Growing evidence shows that unequal distribution of wealth and power across race, class, and gender produces the differences in living conditions that are "upstream" drivers of health inequalities. Health educators and other public health professionals, however, still develop interventions that focus mainly on "downstream" behavioral risks. Three factors explain the difficulty in translating this knowledge into practice. First, in their allegiance to the status quo, powerful elites often resist upstream policies and programs that redistribute wealth and power. Second, public health practice is often grounded in dominant biomedical and behavioral paradigms, and health departments also face legal and political limits on expanding their scope of activities. Finally, the evidence for the impact of upstream interventions is limited, in part because methodologies for evaluating upstream interventions are less developed. To illustrate strategies to overcome these obstacles, we profile recent campaigns in the United States to enact living wages, prevent mortgage foreclosures, and reduce exposure to air pollution. We then examine how health educators working in state and local health departments can transform their practice to contribute to campaigns that reallocate the wealth and power that shape the living conditions that determine health and health inequalities. We also consider health educators' role in producing the evidence that can guide transformative expansion of upstream interventions to reduce health inequalities.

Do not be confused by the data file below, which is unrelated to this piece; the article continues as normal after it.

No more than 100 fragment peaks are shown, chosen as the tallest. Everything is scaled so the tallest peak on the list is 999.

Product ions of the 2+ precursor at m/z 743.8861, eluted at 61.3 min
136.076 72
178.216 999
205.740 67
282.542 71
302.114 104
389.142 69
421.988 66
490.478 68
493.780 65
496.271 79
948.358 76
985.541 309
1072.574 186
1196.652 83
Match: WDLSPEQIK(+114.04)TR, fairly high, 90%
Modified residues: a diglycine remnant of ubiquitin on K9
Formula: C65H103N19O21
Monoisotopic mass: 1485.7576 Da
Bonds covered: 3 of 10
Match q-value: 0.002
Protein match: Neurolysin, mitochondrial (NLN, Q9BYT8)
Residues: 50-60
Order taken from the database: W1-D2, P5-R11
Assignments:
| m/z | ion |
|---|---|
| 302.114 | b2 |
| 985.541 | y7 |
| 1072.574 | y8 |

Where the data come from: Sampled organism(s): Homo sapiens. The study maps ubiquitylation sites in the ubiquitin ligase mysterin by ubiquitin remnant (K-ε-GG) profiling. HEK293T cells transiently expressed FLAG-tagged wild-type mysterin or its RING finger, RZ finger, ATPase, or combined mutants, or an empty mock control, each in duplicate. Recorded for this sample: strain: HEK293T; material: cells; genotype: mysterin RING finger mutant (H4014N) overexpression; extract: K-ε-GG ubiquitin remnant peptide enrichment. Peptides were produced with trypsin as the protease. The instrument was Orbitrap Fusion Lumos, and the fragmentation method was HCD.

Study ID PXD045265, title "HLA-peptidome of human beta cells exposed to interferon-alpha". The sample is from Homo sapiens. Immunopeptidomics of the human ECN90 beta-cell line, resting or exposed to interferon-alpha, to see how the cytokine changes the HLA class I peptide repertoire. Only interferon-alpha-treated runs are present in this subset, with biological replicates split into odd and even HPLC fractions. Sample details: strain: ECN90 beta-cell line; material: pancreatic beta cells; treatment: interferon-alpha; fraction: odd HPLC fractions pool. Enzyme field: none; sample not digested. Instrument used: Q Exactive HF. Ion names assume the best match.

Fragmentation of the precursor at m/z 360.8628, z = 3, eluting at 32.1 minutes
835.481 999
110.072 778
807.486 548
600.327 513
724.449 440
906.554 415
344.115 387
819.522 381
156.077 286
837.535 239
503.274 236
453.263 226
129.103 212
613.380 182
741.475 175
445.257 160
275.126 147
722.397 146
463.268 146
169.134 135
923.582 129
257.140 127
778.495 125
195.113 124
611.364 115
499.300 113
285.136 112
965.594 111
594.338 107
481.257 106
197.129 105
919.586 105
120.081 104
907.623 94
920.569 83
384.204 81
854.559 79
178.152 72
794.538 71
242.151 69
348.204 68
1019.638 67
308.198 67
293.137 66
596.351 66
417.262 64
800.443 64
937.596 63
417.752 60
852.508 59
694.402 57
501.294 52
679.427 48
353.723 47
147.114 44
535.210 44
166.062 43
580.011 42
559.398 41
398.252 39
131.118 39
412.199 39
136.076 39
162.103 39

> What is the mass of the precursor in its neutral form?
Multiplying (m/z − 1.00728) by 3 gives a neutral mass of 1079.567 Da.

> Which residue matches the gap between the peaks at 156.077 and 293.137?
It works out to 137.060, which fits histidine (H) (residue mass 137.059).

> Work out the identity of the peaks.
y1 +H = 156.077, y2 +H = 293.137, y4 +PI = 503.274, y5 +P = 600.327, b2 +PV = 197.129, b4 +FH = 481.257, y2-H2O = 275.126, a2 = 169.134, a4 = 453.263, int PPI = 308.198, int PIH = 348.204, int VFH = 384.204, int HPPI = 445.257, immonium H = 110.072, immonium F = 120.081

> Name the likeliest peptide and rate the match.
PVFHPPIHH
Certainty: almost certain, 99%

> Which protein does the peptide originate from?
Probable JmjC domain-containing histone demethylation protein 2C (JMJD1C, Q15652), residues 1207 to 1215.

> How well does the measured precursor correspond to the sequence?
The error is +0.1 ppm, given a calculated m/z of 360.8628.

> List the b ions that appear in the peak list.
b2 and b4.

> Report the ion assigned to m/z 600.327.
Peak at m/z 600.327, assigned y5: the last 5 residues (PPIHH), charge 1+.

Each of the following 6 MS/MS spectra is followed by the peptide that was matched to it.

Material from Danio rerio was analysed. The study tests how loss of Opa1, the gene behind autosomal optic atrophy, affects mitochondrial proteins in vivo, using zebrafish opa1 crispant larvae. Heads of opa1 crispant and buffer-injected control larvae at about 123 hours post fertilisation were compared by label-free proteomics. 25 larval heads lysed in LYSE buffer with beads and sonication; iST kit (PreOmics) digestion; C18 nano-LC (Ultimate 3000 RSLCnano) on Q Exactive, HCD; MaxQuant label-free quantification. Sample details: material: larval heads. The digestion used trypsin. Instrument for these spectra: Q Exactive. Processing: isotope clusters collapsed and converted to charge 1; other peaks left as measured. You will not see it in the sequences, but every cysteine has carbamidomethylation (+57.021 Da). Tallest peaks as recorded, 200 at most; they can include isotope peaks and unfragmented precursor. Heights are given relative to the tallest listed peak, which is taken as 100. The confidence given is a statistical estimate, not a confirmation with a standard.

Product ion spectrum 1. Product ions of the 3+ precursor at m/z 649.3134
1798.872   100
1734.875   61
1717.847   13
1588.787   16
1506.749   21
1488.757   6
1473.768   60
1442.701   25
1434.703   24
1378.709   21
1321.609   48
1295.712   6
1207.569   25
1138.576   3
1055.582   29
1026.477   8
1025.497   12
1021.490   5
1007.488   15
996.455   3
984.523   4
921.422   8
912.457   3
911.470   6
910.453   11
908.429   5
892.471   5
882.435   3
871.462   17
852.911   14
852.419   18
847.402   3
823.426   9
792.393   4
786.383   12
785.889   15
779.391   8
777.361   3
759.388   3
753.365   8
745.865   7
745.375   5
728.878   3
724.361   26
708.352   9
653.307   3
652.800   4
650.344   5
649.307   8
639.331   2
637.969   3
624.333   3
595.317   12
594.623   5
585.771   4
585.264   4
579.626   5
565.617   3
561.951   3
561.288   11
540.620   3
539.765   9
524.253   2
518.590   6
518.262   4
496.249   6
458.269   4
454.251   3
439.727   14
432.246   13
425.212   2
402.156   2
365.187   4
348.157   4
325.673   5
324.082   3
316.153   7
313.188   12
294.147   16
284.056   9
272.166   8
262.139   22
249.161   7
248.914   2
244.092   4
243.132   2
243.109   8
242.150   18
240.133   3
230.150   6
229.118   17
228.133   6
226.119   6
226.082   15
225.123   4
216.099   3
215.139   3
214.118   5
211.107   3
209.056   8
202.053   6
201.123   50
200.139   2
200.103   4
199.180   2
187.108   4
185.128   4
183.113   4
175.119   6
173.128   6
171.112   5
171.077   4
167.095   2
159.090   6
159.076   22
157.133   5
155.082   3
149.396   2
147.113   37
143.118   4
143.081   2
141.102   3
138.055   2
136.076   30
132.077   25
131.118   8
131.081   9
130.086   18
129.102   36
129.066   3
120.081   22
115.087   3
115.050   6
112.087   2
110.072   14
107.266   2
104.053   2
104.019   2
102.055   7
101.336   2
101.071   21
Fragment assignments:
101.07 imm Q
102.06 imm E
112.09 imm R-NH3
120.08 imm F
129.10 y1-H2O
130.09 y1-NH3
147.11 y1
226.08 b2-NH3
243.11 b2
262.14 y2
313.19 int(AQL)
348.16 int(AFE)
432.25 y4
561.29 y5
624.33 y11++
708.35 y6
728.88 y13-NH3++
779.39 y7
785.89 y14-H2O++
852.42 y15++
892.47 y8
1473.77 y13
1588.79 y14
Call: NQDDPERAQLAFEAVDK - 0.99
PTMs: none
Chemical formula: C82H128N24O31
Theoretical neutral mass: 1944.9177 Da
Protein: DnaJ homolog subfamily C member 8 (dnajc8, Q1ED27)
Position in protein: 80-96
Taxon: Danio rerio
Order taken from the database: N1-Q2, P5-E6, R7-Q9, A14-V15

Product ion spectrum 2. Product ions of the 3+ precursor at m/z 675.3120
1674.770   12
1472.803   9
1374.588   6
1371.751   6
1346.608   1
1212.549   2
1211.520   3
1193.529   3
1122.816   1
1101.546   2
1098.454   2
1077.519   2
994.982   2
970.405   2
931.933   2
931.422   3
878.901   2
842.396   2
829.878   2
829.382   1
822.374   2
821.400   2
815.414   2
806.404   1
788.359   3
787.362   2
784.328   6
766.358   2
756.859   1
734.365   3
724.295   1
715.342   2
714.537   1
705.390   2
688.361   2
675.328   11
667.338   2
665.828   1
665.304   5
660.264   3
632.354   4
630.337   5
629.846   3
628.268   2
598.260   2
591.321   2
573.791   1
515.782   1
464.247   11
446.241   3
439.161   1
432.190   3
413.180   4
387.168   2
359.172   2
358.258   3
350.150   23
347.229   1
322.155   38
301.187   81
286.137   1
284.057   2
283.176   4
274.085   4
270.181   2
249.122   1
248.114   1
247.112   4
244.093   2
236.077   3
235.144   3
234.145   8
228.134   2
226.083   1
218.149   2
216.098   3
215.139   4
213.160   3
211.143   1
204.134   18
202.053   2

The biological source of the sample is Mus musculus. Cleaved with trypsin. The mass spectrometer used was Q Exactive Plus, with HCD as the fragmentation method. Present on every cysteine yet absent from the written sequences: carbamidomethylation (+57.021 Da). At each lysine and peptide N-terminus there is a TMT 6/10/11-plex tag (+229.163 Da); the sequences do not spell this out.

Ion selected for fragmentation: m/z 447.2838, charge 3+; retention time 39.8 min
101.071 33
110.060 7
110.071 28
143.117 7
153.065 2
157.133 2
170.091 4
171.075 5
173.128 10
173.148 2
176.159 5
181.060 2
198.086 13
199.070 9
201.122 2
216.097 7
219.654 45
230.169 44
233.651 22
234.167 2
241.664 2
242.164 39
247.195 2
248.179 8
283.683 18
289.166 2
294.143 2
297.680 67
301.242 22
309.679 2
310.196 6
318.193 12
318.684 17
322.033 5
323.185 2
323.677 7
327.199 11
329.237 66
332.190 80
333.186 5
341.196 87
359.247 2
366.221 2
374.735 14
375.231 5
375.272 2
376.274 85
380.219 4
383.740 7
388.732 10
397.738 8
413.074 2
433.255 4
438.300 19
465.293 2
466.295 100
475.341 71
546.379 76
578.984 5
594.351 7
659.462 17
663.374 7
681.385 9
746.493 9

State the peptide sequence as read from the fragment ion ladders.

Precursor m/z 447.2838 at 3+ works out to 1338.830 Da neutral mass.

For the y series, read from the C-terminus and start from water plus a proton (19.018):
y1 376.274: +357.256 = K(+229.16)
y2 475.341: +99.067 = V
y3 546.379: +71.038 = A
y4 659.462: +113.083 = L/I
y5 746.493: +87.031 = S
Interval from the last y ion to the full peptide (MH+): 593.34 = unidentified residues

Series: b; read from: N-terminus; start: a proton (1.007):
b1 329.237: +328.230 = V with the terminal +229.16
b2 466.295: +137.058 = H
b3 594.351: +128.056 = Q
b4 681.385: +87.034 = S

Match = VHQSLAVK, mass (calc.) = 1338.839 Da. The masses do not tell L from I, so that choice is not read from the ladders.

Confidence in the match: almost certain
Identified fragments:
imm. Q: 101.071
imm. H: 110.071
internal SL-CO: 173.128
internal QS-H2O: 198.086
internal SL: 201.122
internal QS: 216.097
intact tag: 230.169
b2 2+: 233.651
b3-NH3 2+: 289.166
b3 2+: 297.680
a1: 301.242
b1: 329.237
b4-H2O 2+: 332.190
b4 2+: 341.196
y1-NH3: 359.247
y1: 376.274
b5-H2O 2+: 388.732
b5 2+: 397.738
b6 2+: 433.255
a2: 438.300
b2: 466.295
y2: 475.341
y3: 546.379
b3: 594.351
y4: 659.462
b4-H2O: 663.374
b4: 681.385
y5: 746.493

Keywords: health disparities; health policy; health promotion; social determinants; social inequalities.
© 2015 Society for Public Health Education.